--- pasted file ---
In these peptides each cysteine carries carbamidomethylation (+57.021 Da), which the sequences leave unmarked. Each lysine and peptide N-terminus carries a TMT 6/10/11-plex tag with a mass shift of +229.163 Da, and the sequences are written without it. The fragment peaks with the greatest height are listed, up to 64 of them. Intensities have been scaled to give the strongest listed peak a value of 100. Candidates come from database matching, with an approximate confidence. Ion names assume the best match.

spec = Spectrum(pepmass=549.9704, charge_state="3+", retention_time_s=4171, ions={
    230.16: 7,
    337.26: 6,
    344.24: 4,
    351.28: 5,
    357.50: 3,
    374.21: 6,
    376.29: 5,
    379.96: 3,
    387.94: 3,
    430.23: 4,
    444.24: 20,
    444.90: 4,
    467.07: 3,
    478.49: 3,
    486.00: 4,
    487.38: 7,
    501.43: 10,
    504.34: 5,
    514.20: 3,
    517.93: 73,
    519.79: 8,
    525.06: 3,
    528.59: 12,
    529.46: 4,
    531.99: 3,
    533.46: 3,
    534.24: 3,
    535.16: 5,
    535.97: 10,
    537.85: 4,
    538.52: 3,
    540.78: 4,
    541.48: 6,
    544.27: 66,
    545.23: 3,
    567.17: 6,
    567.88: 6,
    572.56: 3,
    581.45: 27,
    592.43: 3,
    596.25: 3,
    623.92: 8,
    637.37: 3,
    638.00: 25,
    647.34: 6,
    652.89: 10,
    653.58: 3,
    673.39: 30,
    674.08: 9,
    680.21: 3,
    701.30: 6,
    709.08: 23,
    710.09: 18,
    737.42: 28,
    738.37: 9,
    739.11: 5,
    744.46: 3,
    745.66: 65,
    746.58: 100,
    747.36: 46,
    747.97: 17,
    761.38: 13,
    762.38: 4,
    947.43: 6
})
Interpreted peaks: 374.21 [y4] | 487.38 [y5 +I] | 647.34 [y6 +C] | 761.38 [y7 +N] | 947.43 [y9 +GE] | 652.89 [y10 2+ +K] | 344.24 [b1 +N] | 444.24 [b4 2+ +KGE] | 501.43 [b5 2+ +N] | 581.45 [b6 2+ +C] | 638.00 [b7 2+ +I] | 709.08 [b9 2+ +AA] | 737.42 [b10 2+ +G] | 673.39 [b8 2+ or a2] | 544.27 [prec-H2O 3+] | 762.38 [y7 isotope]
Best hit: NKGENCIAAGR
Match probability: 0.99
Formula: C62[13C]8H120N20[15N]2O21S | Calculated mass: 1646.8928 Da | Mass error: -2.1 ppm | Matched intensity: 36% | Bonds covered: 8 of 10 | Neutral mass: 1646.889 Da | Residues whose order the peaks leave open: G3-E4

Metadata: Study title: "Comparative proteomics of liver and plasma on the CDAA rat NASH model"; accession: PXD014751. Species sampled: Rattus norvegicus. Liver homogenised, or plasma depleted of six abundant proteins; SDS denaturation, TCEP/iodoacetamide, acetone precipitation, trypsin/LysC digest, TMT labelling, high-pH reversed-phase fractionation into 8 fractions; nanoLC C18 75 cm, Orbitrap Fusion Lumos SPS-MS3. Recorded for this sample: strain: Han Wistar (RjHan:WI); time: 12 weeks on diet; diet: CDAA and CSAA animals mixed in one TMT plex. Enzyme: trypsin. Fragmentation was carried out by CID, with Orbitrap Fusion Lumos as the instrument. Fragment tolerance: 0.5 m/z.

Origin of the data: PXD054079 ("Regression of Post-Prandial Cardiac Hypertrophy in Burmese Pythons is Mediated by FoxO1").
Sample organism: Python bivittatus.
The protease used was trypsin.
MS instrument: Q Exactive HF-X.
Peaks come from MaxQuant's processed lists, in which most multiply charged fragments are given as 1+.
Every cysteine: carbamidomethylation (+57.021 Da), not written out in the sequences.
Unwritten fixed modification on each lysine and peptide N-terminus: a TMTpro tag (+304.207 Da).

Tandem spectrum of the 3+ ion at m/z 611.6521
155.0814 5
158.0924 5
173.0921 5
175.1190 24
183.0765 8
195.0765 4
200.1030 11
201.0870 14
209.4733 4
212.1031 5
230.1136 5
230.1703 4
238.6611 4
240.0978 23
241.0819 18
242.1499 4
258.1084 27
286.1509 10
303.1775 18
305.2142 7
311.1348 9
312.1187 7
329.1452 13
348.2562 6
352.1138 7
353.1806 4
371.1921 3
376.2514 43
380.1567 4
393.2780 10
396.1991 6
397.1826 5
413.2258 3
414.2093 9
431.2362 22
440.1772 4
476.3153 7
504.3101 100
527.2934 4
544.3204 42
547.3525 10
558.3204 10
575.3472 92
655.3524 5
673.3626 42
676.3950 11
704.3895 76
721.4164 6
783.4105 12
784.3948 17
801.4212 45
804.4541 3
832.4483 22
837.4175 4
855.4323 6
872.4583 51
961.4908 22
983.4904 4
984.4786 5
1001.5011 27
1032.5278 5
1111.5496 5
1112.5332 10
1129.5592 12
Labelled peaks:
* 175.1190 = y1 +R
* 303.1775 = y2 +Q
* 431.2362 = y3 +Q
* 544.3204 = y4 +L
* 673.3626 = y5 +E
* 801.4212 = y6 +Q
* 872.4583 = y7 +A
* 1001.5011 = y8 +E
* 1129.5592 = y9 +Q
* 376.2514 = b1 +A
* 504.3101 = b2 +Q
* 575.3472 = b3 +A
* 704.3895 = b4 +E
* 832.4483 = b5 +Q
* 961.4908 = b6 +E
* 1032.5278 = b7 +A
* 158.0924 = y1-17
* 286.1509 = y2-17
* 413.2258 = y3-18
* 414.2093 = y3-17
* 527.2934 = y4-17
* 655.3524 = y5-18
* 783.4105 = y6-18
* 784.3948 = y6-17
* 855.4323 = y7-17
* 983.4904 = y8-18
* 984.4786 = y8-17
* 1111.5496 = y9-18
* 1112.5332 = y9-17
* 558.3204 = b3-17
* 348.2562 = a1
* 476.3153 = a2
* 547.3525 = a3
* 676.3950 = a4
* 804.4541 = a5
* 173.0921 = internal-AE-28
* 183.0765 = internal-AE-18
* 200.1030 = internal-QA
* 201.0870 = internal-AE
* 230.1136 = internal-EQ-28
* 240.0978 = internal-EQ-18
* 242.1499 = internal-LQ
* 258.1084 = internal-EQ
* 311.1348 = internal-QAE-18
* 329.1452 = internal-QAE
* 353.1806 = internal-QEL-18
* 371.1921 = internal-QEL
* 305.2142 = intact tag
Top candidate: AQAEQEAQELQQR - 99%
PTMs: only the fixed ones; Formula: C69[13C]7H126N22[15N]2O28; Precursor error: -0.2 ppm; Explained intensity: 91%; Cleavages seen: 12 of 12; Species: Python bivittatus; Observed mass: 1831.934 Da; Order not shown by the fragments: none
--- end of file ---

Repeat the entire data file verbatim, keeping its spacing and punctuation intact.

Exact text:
In these peptides each cysteine carries carbamidomethylation (+57.021 Da), which the sequences leave unmarked. Each lysine and peptide N-terminus carries a TMT 6/10/11-plex tag with a mass shift of +229.163 Da, and the sequences are written without it. The fragment peaks with the greatest height are listed, up to 64 of them. Intensities have been scaled to give the strongest listed peak a value of 100. Candidates come from database matching, with an approximate confidence. Ion names assume the best match.

spec = Spectrum(pepmass=549.9704, charge_state="3+", retention_time_s=4171, ions={
    230.16: 7,
    337.26: 6,
    344.24: 4,
    351.28: 5,
    357.50: 3,
    374.21: 6,
    376.29: 5,
    379.96: 3,
    387.94: 3,
    430.23: 4,
    444.24: 20,
    444.90: 4,
    467.07: 3,
    478.49: 3,
    486.00: 4,
    487.38: 7,
    501.43: 10,
    504.34: 5,
    514.20: 3,
    517.93: 73,
    519.79: 8,
    525.06: 3,
    528.59: 12,
    529.46: 4,
    531.99: 3,
    533.46: 3,
    534.24: 3,
    535.16: 5,
    535.97: 10,
    537.85: 4,
    538.52: 3,
    540.78: 4,
    541.48: 6,
    544.27: 66,
    545.23: 3,
    567.17: 6,
    567.88: 6,
    572.56: 3,
    581.45: 27,
    592.43: 3,
    596.25: 3,
    623.92: 8,
    637.37: 3,
    638.00: 25,
    647.34: 6,
    652.89: 10,
    653.58: 3,
    673.39: 30,
    674.08: 9,
    680.21: 3,
    701.30: 6,
    709.08: 23,
    710.09: 18,
    737.42: 28,
    738.37: 9,
    739.11: 5,
    744.46: 3,
    745.66: 65,
    746.58: 100,
    747.36: 46,
    747.97: 17,
    761.38: 13,
    762.38: 4,
    947.43: 6
})
Interpreted peaks: 374.21 [y4] | 487.38 [y5 +I] | 647.34 [y6 +C] | 761.38 [y7 +N] | 947.43 [y9 +GE] | 652.89 [y10 2+ +K] | 344.24 [b1 +N] | 444.24 [b4 2+ +KGE] | 501.43 [b5 2+ +N] | 581.45 [b6 2+ +C] | 638.00 [b7 2+ +I] | 709.08 [b9 2+ +AA] | 737.42 [b10 2+ +G] | 673.39 [b8 2+ or a2] | 544.27 [prec-H2O 3+] | 762.38 [y7 isotope]
Best hit: NKGENCIAAGR
Match probability: 0.99
Formula: C62[13C]8H120N20[15N]2O21S | Calculated mass: 1646.8928 Da | Mass error: -2.1 ppm | Matched intensity: 36% | Bonds covered: 8 of 10 | Neutral mass: 1646.889 Da | Residues whose order the peaks leave open: G3-E4

Metadata: Study title: "Comparative proteomics of liver and plasma on the CDAA rat NASH model"; accession: PXD014751. Species sampled: Rattus norvegicus. Liver homogenised, or plasma depleted of six abundant proteins; SDS denaturation, TCEP/iodoacetamide, acetone precipitation, trypsin/LysC digest, TMT labelling, high-pH reversed-phase fractionation into 8 fractions; nanoLC C18 75 cm, Orbitrap Fusion Lumos SPS-MS3. Recorded for this sample: strain: Han Wistar (RjHan:WI); time: 12 weeks on diet; diet: CDAA and CSAA animals mixed in one TMT plex. Enzyme: trypsin. Fragmentation was carried out by CID, with Orbitrap Fusion Lumos as the instrument. Fragment tolerance: 0.5 m/z.

Origin of the data: PXD054079 ("Regression of Post-Prandial Cardiac Hypertrophy in Burmese Pythons is Mediated by FoxO1").
Sample organism: Python bivittatus.
The protease used was trypsin.
MS instrument: Q Exactive HF-X.
Peaks come from MaxQuant's processed lists, in which most multiply charged fragments are given as 1+.
Every cysteine: carbamidomethylation (+57.021 Da), not written out in the sequences.
Unwritten fixed modification on each lysine and peptide N-terminus: a TMTpro tag (+304.207 Da).

Tandem spectrum of the 3+ ion at m/z 611.6521
155.0814 5
158.0924 5
173.0921 5
175.1190 24
183.0765 8
195.0765 4
200.1030 11
201.0870 14
209.4733 4
212.1031 5
230.1136 5
230.1703 4
238.6611 4
240.0978 23
241.0819 18
242.1499 4
258.1084 27
286.1509 10
303.1775 18
305.2142 7
311.1348 9
312.1187 7
329.1452 13
348.2562 6
352.1138 7
353.1806 4
371.1921 3
376.2514 43
380.1567 4
393.2780 10
396.1991 6
397.1826 5
413.2258 3
414.2093 9
431.2362 22
440.1772 4
476.3153 7
504.3101 100
527.2934 4
544.3204 42
547.3525 10
558.3204 10
575.3472 92
655.3524 5
673.3626 42
676.3950 11
704.3895 76
721.4164 6
783.4105 12
784.3948 17
801.4212 45
804.4541 3
832.4483 22
837.4175 4
855.4323 6
872.4583 51
961.4908 22
983.4904 4
984.4786 5
1001.5011 27
1032.5278 5
1111.5496 5
1112.5332 10
1129.5592 12
Labelled peaks:
* 175.1190 = y1 +R
* 303.1775 = y2 +Q
* 431.2362 = y3 +Q
* 544.3204 = y4 +L
* 673.3626 = y5 +E
* 801.4212 = y6 +Q
* 872.4583 = y7 +A
* 1001.5011 = y8 +E
* 1129.5592 = y9 +Q
* 376.2514 = b1 +A
* 504.3101 = b2 +Q
* 575.3472 = b3 +A
* 704.3895 = b4 +E
* 832.4483 = b5 +Q
* 961.4908 = b6 +E
* 1032.5278 = b7 +A
* 158.0924 = y1-17
* 286.1509 = y2-17
* 413.2258 = y3-18
* 414.2093 = y3-17
* 527.2934 = y4-17
* 655.3524 = y5-18
* 783.4105 = y6-18
* 784.3948 = y6-17
* 855.4323 = y7-17
* 983.4904 = y8-18
* 984.4786 = y8-17
* 1111.5496 = y9-18
* 1112.5332 = y9-17
* 558.3204 = b3-17
* 348.2562 = a1
* 476.3153 = a2
* 547.3525 = a3
* 676.3950 = a4
* 804.4541 = a5
* 173.0921 = internal-AE-28
* 183.0765 = internal-AE-18
* 200.1030 = internal-QA
* 201.0870 = internal-AE
* 230.1136 = internal-EQ-28
* 240.0978 = internal-EQ-18
* 242.1499 = internal-LQ
* 258.1084 = internal-EQ
* 311.1348 = internal-QAE-18
* 329.1452 = internal-QAE
* 353.1806 = internal-QEL-18
* 371.1921 = internal-QEL
* 305.2142 = intact tag
Top candidate: AQAEQEAQELQQR - 99%
PTMs: only the fixed ones; Formula: C69[13C]7H126N22[15N]2O28; Precursor error: -0.2 ppm; Explained intensity: 91%; Cleavages seen: 12 of 12; Species: Python bivittatus; Observed mass: 1831.934 Da; Order not shown by the fragments: none